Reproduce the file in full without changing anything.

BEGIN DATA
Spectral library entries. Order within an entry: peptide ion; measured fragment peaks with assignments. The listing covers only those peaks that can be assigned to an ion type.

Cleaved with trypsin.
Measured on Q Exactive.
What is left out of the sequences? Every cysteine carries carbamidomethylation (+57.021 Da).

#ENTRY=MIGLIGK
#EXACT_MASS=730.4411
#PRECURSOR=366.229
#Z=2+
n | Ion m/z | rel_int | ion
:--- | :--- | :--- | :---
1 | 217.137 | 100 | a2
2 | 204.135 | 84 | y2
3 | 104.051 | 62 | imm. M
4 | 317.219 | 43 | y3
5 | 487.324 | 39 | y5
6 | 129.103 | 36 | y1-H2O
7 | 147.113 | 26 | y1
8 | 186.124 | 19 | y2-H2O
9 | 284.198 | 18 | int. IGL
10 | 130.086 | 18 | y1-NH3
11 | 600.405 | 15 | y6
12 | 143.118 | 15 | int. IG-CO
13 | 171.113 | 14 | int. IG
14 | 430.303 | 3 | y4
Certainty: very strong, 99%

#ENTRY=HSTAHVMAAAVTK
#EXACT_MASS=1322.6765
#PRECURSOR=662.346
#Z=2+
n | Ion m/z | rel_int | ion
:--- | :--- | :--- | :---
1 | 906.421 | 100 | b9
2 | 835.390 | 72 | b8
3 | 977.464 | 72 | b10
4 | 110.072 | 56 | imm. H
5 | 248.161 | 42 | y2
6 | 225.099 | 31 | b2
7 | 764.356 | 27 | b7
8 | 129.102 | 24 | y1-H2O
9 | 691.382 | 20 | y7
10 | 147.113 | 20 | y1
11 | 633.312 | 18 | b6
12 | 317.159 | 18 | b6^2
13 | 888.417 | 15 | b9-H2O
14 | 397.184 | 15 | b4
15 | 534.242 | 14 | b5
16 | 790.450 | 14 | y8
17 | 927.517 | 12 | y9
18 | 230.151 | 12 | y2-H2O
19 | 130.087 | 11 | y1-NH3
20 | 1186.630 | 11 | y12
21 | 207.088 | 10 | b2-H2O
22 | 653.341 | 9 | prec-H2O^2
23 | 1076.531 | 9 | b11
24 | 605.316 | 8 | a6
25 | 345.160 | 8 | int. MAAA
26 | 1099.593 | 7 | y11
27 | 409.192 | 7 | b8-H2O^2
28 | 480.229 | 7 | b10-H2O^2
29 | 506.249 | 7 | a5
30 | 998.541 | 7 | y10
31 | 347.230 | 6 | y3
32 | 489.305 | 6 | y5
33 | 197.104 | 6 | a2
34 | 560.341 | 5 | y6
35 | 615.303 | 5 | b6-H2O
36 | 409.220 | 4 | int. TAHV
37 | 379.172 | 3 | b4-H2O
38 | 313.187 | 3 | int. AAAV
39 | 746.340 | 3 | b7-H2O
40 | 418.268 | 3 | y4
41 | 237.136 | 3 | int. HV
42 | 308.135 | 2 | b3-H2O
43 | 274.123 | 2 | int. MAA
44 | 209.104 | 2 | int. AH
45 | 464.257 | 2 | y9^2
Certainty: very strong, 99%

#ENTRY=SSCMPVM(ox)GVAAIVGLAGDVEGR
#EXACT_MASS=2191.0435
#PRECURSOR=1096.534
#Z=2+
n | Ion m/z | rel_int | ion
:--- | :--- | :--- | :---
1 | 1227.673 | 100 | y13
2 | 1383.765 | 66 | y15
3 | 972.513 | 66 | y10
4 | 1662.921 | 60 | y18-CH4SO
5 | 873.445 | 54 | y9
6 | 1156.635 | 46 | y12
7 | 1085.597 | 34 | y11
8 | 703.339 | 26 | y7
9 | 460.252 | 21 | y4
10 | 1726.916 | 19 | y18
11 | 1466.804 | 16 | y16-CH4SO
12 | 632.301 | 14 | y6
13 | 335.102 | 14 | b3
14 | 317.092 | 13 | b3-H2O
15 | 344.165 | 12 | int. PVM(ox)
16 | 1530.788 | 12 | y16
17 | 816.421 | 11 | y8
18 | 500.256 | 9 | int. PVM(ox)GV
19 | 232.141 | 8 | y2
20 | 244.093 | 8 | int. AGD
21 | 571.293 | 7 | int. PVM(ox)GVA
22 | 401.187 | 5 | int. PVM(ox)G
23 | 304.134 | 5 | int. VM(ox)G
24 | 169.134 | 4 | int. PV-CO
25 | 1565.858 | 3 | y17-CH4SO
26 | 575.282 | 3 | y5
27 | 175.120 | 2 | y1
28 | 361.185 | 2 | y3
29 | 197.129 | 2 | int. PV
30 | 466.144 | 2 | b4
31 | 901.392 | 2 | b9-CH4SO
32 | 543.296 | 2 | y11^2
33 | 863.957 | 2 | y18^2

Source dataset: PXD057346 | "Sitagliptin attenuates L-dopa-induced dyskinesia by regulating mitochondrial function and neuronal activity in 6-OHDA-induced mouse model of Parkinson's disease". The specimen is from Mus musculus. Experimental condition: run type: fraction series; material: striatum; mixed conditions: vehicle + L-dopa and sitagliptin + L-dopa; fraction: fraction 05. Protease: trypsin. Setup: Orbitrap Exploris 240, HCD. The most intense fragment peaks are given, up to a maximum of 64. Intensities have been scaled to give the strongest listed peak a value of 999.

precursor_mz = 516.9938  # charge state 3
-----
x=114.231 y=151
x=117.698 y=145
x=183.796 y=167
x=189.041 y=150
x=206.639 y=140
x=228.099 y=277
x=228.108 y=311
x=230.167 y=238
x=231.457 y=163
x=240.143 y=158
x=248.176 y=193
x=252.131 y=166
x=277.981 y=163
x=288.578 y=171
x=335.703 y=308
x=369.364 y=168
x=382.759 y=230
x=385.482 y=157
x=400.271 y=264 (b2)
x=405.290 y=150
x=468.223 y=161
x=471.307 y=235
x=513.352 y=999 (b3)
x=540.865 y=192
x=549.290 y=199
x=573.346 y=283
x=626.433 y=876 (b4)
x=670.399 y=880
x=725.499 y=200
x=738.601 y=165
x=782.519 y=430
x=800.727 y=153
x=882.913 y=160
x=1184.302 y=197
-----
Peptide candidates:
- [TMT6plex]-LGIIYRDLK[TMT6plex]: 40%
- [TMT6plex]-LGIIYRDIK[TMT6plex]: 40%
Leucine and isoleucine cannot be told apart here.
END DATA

Spectral library entries. Order within an entry: peptide ion; measured fragment peaks with assignments. The listing covers only those peaks that can be assigned to an ion type.

Cleaved with trypsin.
Measured on Q Exactive.
What is left out of the sequences? Every cysteine carries carbamidomethylation (+57.021 Da).

#ENTRY=MIGLIGK
#EXACT_MASS=730.4411
#PRECURSOR=366.229
#Z=2+
n | Ion m/z | rel_int | ion
:--- | :--- | :--- | :---
1 | 217.137 | 100 | a2
2 | 204.135 | 84 | y2
3 | 104.051 | 62 | imm. M
4 | 317.219 | 43 | y3
5 | 487.324 | 39 | y5
6 | 129.103 | 36 | y1-H2O
7 | 147.113 | 26 | y1
8 | 186.124 | 19 | y2-H2O
9 | 284.198 | 18 | int. IGL
10 | 130.086 | 18 | y1-NH3
11 | 600.405 | 15 | y6
12 | 143.118 | 15 | int. IG-CO
13 | 171.113 | 14 | int. IG
14 | 430.303 | 3 | y4
Certainty: very strong, 99%

#ENTRY=HSTAHVMAAAVTK
#EXACT_MASS=1322.6765
#PRECURSOR=662.346
#Z=2+
n | Ion m/z | rel_int | ion
:--- | :--- | :--- | :---
1 | 906.421 | 100 | b9
2 | 835.390 | 72 | b8
3 | 977.464 | 72 | b10
4 | 110.072 | 56 | imm. H
5 | 248.161 | 42 | y2
6 | 225.099 | 31 | b2
7 | 764.356 | 27 | b7
8 | 129.102 | 24 | y1-H2O
9 | 691.382 | 20 | y7
10 | 147.113 | 20 | y1
11 | 633.312 | 18 | b6
12 | 317.159 | 18 | b6^2
13 | 888.417 | 15 | b9-H2O
14 | 397.184 | 15 | b4
15 | 534.242 | 14 | b5
16 | 790.450 | 14 | y8
17 | 927.517 | 12 | y9
18 | 230.151 | 12 | y2-H2O
19 | 130.087 | 11 | y1-NH3
20 | 1186.630 | 11 | y12
21 | 207.088 | 10 | b2-H2O
22 | 653.341 | 9 | prec-H2O^2
23 | 1076.531 | 9 | b11
24 | 605.316 | 8 | a6
25 | 345.160 | 8 | int. MAAA
26 | 1099.593 | 7 | y11
27 | 409.192 | 7 | b8-H2O^2
28 | 480.229 | 7 | b10-H2O^2
29 | 506.249 | 7 | a5
30 | 998.541 | 7 | y10
31 | 347.230 | 6 | y3
32 | 489.305 | 6 | y5
33 | 197.104 | 6 | a2
34 | 560.341 | 5 | y6
35 | 615.303 | 5 | b6-H2O
36 | 409.220 | 4 | int. TAHV
37 | 379.172 | 3 | b4-H2O
38 | 313.187 | 3 | int. AAAV
39 | 746.340 | 3 | b7-H2O
40 | 418.268 | 3 | y4
41 | 237.136 | 3 | int. HV
42 | 308.135 | 2 | b3-H2O
43 | 274.123 | 2 | int. MAA
44 | 209.104 | 2 | int. AH
45 | 464.257 | 2 | y9^2
Certainty: very strong, 99%

#ENTRY=SSCMPVM(ox)GVAAIVGLAGDVEGR
#EXACT_MASS=2191.0435
#PRECURSOR=1096.534
#Z=2+
n | Ion m/z | rel_int | ion
:--- | :--- | :--- | :---
1 | 1227.673 | 100 | y13
2 | 1383.765 | 66 | y15
3 | 972.513 | 66 | y10
4 | 1662.921 | 60 | y18-CH4SO
5 | 873.445 | 54 | y9
6 | 1156.635 | 46 | y12
7 | 1085.597 | 34 | y11
8 | 703.339 | 26 | y7
9 | 460.252 | 21 | y4
10 | 1726.916 | 19 | y18
11 | 1466.804 | 16 | y16-CH4SO
12 | 632.301 | 14 | y6
13 | 335.102 | 14 | b3
14 | 317.092 | 13 | b3-H2O
15 | 344.165 | 12 | int. PVM(ox)
16 | 1530.788 | 12 | y16
17 | 816.421 | 11 | y8
18 | 500.256 | 9 | int. PVM(ox)GV
19 | 232.141 | 8 | y2
20 | 244.093 | 8 | int. AGD
21 | 571.293 | 7 | int. PVM(ox)GVA
22 | 401.187 | 5 | int. PVM(ox)G
23 | 304.134 | 5 | int. VM(ox)G
24 | 169.134 | 4 | int. PV-CO
25 | 1565.858 | 3 | y17-CH4SO
26 | 575.282 | 3 | y5
27 | 175.120 | 2 | y1
28 | 361.185 | 2 | y3
29 | 197.129 | 2 | int. PV
30 | 466.144 | 2 | b4
31 | 901.392 | 2 | b9-CH4SO
32 | 543.296 | 2 | y11^2
33 | 863.957 | 2 | y18^2

Source dataset: PXD057346 | "Sitagliptin attenuates L-dopa-induced dyskinesia by regulating mitochondrial function and neuronal activity in 6-OHDA-induced mouse model of Parkinson's disease". The specimen is from Mus musculus. Experimental condition: run type: fraction series; material: striatum; mixed conditions: vehicle + L-dopa and sitagliptin + L-dopa; fraction: fraction 05. Protease: trypsin. Setup: Orbitrap Exploris 240, HCD. The most intense fragment peaks are given, up to a maximum of 64. Intensities have been scaled to give the strongest listed peak a value of 999.

precursor_mz = 516.9938  # charge state 3
-----
x=114.231 y=151
x=117.698 y=145
x=183.796 y=167
x=189.041 y=150
x=206.639 y=140
x=228.099 y=277
x=228.108 y=311
x=230.167 y=238
x=231.457 y=163
x=240.143 y=158
x=248.176 y=193
x=252.131 y=166
x=277.981 y=163
x=288.578 y=171
x=335.703 y=308
x=369.364 y=168
x=382.759 y=230
x=385.482 y=157
x=400.271 y=264 (b2)
x=405.290 y=150
x=468.223 y=161
x=471.307 y=235
x=513.352 y=999 (b3)
x=540.865 y=192
x=549.290 y=199
x=573.346 y=283
x=626.433 y=876 (b4)
x=670.399 y=880
x=725.499 y=200
x=738.601 y=165
x=782.519 y=430
x=800.727 y=153
x=882.913 y=160
x=1184.302 y=197
-----
Peptide candidates:
- [TMT6plex]-LGIIYRDLK[TMT6plex]: 40%
- [TMT6plex]-LGIIYRDIK[TMT6plex]: 40%
Leucine and isoleucine cannot be told apart here.